Each year, thanks to the generosity of artist Marion Cilker, San Jose State University and the Santa Clara County Office of Education host two days of inspiration for both pre-service and in-service arts educators. KQED will be there to present a workshop about KQED Art School, and other presenters include SFMOMA, AXIS Dance, and TheaterWorks of Silicon Valley.
News & Civics | May 19, 2014 | 0 Comments
Confused about the conflict in Ukraine? Shortly after the Olympics, the crisis in Ukraine escalated to a breaking point. The media flashed images of protests in Ukraine, reported on the latest developments in Crimea and even highlighted the growing tension between Russia and America. But what exactly does it all mean? Explore these eight short […]
What's New in News & Civics! | May 12, 2014 | 0 Comments
The United States implements the strictest felon voting laws in the world. As of 2010, the government denied 5.8 million Americans the right to vote due to criminal activity. Explore KQED’s The Lowdown’s interactive map that shows felon voting laws in each state, along with a percentage of the population in each state that has been impacted.
What's New in News & Civics! | May 5, 2014 | 2 Comments
Living in California may cost you more than you anticipated. Currently, the minimum wage in California is $8, but research shows a California resident needs to make $11/hour to pay for basic living expenses. Explore these interactive infographs created by KQED’s The Lowdown, with the help of Amy K. Glasmeier, an urban planning professor at the Massachusetts Institute of Technology, that show estimated monthly costs of basic expenses and the annual income needed to afford these expenses in different households.
What's New in News & Civics! | April 28, 2014 | 0 Comments
Is it time for a raise in America? The hotly debated question of whether or not the federal government should raise the minimum wage has reached Congress once again. In the meantime, many states and cities have taken the issue into their own hands by setting their own minimum wage.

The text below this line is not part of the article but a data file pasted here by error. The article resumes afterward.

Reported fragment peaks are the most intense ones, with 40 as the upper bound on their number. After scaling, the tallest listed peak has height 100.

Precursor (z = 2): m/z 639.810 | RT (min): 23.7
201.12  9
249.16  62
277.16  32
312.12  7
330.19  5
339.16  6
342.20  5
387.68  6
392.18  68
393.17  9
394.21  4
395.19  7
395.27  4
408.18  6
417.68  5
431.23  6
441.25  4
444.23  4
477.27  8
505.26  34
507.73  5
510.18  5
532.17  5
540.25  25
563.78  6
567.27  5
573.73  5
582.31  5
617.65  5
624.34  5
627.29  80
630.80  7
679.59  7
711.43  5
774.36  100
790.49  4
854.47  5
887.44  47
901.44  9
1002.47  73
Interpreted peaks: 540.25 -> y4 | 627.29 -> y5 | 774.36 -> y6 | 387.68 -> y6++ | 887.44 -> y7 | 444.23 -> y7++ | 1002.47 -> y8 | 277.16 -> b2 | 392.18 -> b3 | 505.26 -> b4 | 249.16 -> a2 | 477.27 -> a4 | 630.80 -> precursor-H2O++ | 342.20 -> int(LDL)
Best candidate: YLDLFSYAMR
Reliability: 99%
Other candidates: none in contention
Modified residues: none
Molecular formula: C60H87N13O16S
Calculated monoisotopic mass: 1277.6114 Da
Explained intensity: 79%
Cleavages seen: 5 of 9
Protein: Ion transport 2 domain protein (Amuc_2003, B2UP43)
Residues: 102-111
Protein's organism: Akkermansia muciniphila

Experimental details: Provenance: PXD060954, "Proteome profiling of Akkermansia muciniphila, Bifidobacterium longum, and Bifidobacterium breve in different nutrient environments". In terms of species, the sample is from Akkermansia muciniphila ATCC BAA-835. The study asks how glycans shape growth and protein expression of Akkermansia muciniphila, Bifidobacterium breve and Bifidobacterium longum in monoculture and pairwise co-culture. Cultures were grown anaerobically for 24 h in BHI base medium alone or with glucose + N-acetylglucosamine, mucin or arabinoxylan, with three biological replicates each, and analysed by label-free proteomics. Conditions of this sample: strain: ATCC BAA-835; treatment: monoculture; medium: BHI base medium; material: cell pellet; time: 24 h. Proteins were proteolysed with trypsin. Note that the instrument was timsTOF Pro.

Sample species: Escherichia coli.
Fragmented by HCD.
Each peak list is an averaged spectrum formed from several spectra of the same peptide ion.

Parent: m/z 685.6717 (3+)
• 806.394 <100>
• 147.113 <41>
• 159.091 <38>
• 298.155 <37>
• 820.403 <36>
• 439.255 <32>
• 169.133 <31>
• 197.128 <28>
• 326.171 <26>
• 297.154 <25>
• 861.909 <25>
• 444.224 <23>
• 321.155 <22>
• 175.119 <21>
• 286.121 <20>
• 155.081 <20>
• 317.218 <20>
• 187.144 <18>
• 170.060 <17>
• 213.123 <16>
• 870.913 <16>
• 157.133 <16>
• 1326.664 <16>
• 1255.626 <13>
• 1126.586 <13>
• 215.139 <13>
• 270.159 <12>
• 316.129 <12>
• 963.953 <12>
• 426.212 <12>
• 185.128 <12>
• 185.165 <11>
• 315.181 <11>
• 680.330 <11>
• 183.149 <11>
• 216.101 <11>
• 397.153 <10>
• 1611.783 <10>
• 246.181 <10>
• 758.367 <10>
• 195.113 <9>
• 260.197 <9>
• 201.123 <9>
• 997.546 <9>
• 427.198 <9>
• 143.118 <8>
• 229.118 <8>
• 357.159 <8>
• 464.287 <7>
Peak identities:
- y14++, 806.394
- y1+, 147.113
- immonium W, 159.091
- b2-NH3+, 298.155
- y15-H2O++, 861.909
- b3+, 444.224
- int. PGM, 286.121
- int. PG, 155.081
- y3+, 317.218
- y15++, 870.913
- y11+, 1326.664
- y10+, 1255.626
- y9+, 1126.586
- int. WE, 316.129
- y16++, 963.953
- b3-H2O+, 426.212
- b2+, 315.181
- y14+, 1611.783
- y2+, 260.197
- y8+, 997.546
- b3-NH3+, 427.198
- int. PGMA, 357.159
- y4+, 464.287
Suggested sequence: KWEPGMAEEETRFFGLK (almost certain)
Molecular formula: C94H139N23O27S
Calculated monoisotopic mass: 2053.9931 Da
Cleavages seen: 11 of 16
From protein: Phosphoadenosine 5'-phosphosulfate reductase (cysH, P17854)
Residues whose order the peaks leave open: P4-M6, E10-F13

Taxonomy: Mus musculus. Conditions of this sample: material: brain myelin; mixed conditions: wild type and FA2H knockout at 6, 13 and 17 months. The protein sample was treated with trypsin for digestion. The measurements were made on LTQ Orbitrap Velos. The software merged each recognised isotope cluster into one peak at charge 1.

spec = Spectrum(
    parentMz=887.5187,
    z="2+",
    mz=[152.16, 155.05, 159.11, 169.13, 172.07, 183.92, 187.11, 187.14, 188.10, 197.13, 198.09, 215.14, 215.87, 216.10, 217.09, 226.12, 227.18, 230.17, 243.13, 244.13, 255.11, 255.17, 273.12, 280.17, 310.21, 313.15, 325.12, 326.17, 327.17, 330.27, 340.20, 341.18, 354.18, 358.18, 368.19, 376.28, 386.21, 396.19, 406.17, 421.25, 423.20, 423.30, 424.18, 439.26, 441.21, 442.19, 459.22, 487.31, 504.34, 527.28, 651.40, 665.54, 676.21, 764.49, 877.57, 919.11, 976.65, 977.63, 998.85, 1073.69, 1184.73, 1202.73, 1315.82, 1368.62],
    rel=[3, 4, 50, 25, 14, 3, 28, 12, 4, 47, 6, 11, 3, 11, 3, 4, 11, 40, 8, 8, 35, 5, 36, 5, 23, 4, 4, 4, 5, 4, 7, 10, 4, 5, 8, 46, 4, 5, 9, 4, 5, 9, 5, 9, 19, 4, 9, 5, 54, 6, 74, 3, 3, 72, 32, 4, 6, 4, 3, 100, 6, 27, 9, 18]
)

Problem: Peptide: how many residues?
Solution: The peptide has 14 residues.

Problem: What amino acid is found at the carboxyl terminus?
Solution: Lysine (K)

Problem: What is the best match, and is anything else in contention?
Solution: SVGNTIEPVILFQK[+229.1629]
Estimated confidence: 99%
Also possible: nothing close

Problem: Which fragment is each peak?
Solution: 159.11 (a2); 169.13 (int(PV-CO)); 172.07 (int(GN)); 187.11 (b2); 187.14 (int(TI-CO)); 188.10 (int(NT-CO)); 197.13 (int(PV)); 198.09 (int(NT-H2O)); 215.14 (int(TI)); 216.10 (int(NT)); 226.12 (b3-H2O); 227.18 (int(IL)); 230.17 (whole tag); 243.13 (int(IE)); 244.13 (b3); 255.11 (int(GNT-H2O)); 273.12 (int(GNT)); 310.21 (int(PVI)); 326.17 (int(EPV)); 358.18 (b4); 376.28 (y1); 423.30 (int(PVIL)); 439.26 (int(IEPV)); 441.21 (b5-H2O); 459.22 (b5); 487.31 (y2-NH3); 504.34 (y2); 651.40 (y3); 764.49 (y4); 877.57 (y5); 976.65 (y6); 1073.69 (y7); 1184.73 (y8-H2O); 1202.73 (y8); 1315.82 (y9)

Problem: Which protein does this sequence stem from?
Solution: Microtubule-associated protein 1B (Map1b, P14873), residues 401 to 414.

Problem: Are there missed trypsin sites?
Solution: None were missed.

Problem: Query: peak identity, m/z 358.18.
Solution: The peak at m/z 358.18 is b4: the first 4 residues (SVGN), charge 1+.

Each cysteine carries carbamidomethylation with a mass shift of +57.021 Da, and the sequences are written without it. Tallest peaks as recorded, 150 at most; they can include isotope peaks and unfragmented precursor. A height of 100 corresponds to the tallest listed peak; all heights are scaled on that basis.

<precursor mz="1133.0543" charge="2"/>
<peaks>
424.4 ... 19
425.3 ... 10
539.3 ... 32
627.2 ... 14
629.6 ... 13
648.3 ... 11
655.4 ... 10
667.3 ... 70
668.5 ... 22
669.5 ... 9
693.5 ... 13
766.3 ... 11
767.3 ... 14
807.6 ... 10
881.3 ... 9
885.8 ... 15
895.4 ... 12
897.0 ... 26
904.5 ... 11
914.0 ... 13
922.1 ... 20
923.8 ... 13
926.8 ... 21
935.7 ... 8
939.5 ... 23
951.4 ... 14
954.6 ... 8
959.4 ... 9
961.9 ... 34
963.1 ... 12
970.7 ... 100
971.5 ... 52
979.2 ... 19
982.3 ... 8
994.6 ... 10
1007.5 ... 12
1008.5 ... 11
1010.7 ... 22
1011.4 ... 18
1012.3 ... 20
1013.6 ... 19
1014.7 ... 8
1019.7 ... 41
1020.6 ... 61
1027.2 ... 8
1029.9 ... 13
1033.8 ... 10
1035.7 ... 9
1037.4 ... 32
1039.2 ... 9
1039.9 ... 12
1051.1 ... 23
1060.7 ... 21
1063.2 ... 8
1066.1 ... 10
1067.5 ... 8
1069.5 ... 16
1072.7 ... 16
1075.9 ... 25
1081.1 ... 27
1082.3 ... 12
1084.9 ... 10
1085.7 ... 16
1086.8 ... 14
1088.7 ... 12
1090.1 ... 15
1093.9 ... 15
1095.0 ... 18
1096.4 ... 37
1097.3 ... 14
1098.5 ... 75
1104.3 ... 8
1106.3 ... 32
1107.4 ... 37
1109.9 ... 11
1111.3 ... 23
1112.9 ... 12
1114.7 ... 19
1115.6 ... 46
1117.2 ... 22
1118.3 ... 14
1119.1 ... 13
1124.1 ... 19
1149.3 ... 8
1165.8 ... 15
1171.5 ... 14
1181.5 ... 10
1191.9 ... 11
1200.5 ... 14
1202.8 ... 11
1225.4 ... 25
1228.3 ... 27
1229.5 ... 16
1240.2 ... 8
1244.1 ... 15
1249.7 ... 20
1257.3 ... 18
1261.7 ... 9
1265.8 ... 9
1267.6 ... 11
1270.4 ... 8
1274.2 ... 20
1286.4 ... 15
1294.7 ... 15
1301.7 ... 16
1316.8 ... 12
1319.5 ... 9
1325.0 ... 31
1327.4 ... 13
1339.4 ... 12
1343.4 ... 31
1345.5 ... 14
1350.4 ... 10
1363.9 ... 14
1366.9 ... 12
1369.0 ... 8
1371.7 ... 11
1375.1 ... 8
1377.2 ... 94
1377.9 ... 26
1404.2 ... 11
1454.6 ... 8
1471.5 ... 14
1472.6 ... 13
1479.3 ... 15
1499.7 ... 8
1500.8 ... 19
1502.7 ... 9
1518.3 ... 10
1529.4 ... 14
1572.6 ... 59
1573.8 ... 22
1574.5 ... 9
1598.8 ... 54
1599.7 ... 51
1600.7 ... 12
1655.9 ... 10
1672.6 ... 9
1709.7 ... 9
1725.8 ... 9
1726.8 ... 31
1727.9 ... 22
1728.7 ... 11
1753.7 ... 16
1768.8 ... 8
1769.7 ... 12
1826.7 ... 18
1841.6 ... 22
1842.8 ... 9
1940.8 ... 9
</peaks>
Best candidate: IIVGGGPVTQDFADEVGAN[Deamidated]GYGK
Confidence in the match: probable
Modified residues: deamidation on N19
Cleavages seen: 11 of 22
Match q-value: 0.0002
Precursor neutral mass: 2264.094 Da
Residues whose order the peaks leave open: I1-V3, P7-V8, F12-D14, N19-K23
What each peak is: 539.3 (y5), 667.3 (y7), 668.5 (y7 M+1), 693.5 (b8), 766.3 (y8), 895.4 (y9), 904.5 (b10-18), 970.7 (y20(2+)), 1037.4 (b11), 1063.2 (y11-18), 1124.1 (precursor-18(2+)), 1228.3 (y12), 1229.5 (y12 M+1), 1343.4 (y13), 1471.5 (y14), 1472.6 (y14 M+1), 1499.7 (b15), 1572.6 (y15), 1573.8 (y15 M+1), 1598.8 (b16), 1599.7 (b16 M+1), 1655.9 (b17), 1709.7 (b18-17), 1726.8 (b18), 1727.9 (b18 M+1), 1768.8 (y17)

News & Civics | April 9, 2014 | 0 Comments
To celebrate the 150th anniversary of the Gettysburg Address, have your class join a national effort to encourage everyone in America to video record themselves reading or reciting the famous speech. Then, on April 15th, tune in for the premiere of The Address on PBS, a 90-minute feature length documentary by Ken Burns that tells the story of the Greenwood School, a tiny school in Putney, Vermont, where the students are encouraged to practice, memorize, and recite the Gettysburg Address each year.
What's New in News & Civics! | April 7, 2014 | 0 Comments
California is home to a number of reservoirs and dams that provide water and power to surrounding cities and farms. However, as 2013 proved to be one of the driest years, the sources of water are not as plentiful as they have been in past years. KQED’s The Lowdown takes a closer look at how the drought impacted the level of water in reservoirs.
What's New in News & Civics! | April 4, 2014 | 0 Comments
From technology to fashion, America has changed in the last half century. However, more and more people have focused on the change in obesity rates, particularly in children and adolescents. Since the 1960s, the percentage of obese and overweight Americans has more than doubled. “Overweight” means a person holds more body fat in relation to […]
News & Civics | March 31, 2014 | 0 Comments
While America is supposedly recovering from the Great Recession in 2008, the American household does not show the same type of growth. The U.S. Census Bureau released a series of 2012 income data that shows the average household income has not changed between 2011 and 2012.
What's New in News & Civics! | March 24, 2014 | 0 Comments
Crime rate can be caused by a wide variety of factors, from a small police force to the quality of education in the city. As a result, criminologist warn people against creating overarching assumptions that one factor, such as unemployment, is directly related to the crime rate in cities.
What's New in News & Civics! | March 17, 2014 | 0 Comments
Percentages come in handy in understanding anything from sports to news and of course, shopping. However, around 80% of the population struggle with understanding percentages. Animator Josh Kurz explains the math behind common percentages in three videos clips. The Math of Percentages and Discounts Explained in Three Animated Acts KQED – Math of Percents Find […]